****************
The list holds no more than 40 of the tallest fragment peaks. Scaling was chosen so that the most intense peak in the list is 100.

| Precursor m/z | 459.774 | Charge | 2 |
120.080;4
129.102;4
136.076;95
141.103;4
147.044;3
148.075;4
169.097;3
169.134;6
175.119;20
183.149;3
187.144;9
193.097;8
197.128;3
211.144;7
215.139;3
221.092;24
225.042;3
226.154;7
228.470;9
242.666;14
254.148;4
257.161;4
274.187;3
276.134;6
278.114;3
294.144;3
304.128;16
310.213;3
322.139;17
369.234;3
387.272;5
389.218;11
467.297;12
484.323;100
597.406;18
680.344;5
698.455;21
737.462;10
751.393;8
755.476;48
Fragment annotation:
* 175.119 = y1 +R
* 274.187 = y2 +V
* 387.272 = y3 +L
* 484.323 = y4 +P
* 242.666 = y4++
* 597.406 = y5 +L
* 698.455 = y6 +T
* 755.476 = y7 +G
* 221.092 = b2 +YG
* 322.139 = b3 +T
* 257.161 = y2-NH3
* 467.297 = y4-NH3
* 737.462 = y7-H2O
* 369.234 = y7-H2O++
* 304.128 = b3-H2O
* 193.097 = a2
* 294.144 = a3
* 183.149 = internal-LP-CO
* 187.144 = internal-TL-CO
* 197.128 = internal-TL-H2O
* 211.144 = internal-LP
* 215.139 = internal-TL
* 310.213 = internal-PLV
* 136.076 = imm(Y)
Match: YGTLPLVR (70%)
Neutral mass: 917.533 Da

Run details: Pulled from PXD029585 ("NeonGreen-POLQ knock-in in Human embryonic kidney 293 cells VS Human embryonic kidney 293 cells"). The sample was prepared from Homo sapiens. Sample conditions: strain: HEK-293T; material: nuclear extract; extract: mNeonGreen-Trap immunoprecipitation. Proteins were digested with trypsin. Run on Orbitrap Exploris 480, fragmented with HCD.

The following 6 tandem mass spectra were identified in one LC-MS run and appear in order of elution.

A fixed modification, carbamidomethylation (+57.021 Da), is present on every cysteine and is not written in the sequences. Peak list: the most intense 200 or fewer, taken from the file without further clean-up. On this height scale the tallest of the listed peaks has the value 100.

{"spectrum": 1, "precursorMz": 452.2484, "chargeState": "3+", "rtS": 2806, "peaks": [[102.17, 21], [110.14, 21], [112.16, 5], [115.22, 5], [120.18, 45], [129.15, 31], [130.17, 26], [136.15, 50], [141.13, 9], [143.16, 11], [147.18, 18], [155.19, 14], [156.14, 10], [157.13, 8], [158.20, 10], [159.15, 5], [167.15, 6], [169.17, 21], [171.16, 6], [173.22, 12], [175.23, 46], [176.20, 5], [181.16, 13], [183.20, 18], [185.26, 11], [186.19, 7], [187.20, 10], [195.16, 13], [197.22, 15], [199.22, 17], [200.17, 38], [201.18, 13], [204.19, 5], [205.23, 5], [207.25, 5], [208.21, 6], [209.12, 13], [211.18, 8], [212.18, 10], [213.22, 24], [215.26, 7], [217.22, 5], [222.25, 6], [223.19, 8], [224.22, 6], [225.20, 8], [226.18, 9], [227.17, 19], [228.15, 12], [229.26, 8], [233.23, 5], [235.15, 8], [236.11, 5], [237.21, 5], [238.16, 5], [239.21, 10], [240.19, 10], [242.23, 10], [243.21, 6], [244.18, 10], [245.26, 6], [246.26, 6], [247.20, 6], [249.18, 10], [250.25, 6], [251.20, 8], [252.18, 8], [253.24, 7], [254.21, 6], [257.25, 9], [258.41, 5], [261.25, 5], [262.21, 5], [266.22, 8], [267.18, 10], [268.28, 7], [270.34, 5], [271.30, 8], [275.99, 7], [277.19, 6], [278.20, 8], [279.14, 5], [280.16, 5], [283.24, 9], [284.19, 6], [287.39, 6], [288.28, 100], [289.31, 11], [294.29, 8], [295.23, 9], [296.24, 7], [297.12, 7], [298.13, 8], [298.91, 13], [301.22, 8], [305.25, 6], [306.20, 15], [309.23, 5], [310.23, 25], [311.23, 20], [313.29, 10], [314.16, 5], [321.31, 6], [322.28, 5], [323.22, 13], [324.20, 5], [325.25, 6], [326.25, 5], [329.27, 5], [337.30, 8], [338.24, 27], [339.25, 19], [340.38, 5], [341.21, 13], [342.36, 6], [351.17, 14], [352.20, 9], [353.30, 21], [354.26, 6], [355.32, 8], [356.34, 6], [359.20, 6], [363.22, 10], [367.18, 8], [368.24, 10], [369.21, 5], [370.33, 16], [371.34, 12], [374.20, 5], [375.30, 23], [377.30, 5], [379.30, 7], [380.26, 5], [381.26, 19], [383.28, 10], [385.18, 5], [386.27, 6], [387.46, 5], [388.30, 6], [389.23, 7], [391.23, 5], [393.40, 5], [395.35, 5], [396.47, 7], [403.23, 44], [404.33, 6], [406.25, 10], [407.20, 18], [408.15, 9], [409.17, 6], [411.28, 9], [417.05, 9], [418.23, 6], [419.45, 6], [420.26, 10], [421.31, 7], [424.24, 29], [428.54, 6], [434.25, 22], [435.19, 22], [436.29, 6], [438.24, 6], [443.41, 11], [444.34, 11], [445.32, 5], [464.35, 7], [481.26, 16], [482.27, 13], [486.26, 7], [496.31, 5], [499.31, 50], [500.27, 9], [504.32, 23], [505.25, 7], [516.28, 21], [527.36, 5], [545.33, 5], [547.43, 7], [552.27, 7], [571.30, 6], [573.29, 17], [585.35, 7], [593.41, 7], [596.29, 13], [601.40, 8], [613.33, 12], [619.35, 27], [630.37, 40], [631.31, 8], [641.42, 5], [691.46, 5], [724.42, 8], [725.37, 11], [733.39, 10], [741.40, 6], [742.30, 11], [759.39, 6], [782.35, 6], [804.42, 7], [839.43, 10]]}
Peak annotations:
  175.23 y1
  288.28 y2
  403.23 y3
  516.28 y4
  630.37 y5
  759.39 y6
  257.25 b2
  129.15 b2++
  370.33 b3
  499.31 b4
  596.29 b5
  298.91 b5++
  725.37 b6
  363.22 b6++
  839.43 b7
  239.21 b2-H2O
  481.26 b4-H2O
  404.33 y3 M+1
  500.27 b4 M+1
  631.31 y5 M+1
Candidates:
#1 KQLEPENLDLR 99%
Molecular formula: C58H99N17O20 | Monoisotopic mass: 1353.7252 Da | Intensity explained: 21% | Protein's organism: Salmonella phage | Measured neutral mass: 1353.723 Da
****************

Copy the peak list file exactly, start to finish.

The list holds no more than 40 of the tallest fragment peaks. Scaling was chosen so that the most intense peak in the list is 100.

| Precursor m/z | 459.774 | Charge | 2 |
120.080;4
129.102;4
136.076;95
141.103;4
147.044;3
148.075;4
169.097;3
169.134;6
175.119;20
183.149;3
187.144;9
193.097;8
197.128;3
211.144;7
215.139;3
221.092;24
225.042;3
226.154;7
228.470;9
242.666;14
254.148;4
257.161;4
274.187;3
276.134;6
278.114;3
294.144;3
304.128;16
310.213;3
322.139;17
369.234;3
387.272;5
389.218;11
467.297;12
484.323;100
597.406;18
680.344;5
698.455;21
737.462;10
751.393;8
755.476;48
Fragment annotation:
* 175.119 = y1 +R
* 274.187 = y2 +V
* 387.272 = y3 +L
* 484.323 = y4 +P
* 242.666 = y4++
* 597.406 = y5 +L
* 698.455 = y6 +T
* 755.476 = y7 +G
* 221.092 = b2 +YG
* 322.139 = b3 +T
* 257.161 = y2-NH3
* 467.297 = y4-NH3
* 737.462 = y7-H2O
* 369.234 = y7-H2O++
* 304.128 = b3-H2O
* 193.097 = a2
* 294.144 = a3
* 183.149 = internal-LP-CO
* 187.144 = internal-TL-CO
* 197.128 = internal-TL-H2O
* 211.144 = internal-LP
* 215.139 = internal-TL
* 310.213 = internal-PLV
* 136.076 = imm(Y)
Match: YGTLPLVR (70%)
Neutral mass: 917.533 Da

Run details: Pulled from PXD029585 ("NeonGreen-POLQ knock-in in Human embryonic kidney 293 cells VS Human embryonic kidney 293 cells"). The sample was prepared from Homo sapiens. Sample conditions: strain: HEK-293T; material: nuclear extract; extract: mNeonGreen-Trap immunoprecipitation. Proteins were digested with trypsin. Run on Orbitrap Exploris 480, fragmented with HCD.

The following 6 tandem mass spectra were identified in one LC-MS run and appear in order of elution.

A fixed modification, carbamidomethylation (+57.021 Da), is present on every cysteine and is not written in the sequences. Peak list: the most intense 200 or fewer, taken from the file without further clean-up. On this height scale the tallest of the listed peaks has the value 100.

{"spectrum": 1, "precursorMz": 452.2484, "chargeState": "3+", "rtS": 2806, "peaks": [[102.17, 21], [110.14, 21], [112.16, 5], [115.22, 5], [120.18, 45], [129.15, 31], [130.17, 26], [136.15, 50], [141.13, 9], [143.16, 11], [147.18, 18], [155.19, 14], [156.14, 10], [157.13, 8], [158.20, 10], [159.15, 5], [167.15, 6], [169.17, 21], [171.16, 6], [173.22, 12], [175.23, 46], [176.20, 5], [181.16, 13], [183.20, 18], [185.26, 11], [186.19, 7], [187.20, 10], [195.16, 13], [197.22, 15], [199.22, 17], [200.17, 38], [201.18, 13], [204.19, 5], [205.23, 5], [207.25, 5], [208.21, 6], [209.12, 13], [211.18, 8], [212.18, 10], [213.22, 24], [215.26, 7], [217.22, 5], [222.25, 6], [223.19, 8], [224.22, 6], [225.20, 8], [226.18, 9], [227.17, 19], [228.15, 12], [229.26, 8], [233.23, 5], [235.15, 8], [236.11, 5], [237.21, 5], [238.16, 5], [239.21, 10], [240.19, 10], [242.23, 10], [243.21, 6], [244.18, 10], [245.26, 6], [246.26, 6], [247.20, 6], [249.18, 10], [250.25, 6], [251.20, 8], [252.18, 8], [253.24, 7], [254.21, 6], [257.25, 9], [258.41, 5], [261.25, 5], [262.21, 5], [266.22, 8], [267.18, 10], [268.28, 7], [270.34, 5], [271.30, 8], [275.99, 7], [277.19, 6], [278.20, 8], [279.14, 5], [280.16, 5], [283.24, 9], [284.19, 6], [287.39, 6], [288.28, 100], [289.31, 11], [294.29, 8], [295.23, 9], [296.24, 7], [297.12, 7], [298.13, 8], [298.91, 13], [301.22, 8], [305.25, 6], [306.20, 15], [309.23, 5], [310.23, 25], [311.23, 20], [313.29, 10], [314.16, 5], [321.31, 6], [322.28, 5], [323.22, 13], [324.20, 5], [325.25, 6], [326.25, 5], [329.27, 5], [337.30, 8], [338.24, 27], [339.25, 19], [340.38, 5], [341.21, 13], [342.36, 6], [351.17, 14], [352.20, 9], [353.30, 21], [354.26, 6], [355.32, 8], [356.34, 6], [359.20, 6], [363.22, 10], [367.18, 8], [368.24, 10], [369.21, 5], [370.33, 16], [371.34, 12], [374.20, 5], [375.30, 23], [377.30, 5], [379.30, 7], [380.26, 5], [381.26, 19], [383.28, 10], [385.18, 5], [386.27, 6], [387.46, 5], [388.30, 6], [389.23, 7], [391.23, 5], [393.40, 5], [395.35, 5], [396.47, 7], [403.23, 44], [404.33, 6], [406.25, 10], [407.20, 18], [408.15, 9], [409.17, 6], [411.28, 9], [417.05, 9], [418.23, 6], [419.45, 6], [420.26, 10], [421.31, 7], [424.24, 29], [428.54, 6], [434.25, 22], [435.19, 22], [436.29, 6], [438.24, 6], [443.41, 11], [444.34, 11], [445.32, 5], [464.35, 7], [481.26, 16], [482.27, 13], [486.26, 7], [496.31, 5], [499.31, 50], [500.27, 9], [504.32, 23], [505.25, 7], [516.28, 21], [527.36, 5], [545.33, 5], [547.43, 7], [552.27, 7], [571.30, 6], [573.29, 17], [585.35, 7], [593.41, 7], [596.29, 13], [601.40, 8], [613.33, 12], [619.35, 27], [630.37, 40], [631.31, 8], [641.42, 5], [691.46, 5], [724.42, 8], [725.37, 11], [733.39, 10], [741.40, 6], [742.30, 11], [759.39, 6], [782.35, 6], [804.42, 7], [839.43, 10]]}
Peak annotations:
  175.23 y1
  288.28 y2
  403.23 y3
  516.28 y4
  630.37 y5
  759.39 y6
  257.25 b2
  129.15 b2++
  370.33 b3
  499.31 b4
  596.29 b5
  298.91 b5++
  725.37 b6
  363.22 b6++
  839.43 b7
  239.21 b2-H2O
  481.26 b4-H2O
  404.33 y3 M+1
  500.27 b4 M+1
  631.31 y5 M+1
Candidates:
#1 KQLEPENLDLR 99%
Molecular formula: C58H99N17O20 | Monoisotopic mass: 1353.7252 Da | Intensity explained: 21% | Protein's organism: Salmonella phage | Measured neutral mass: 1353.723 Da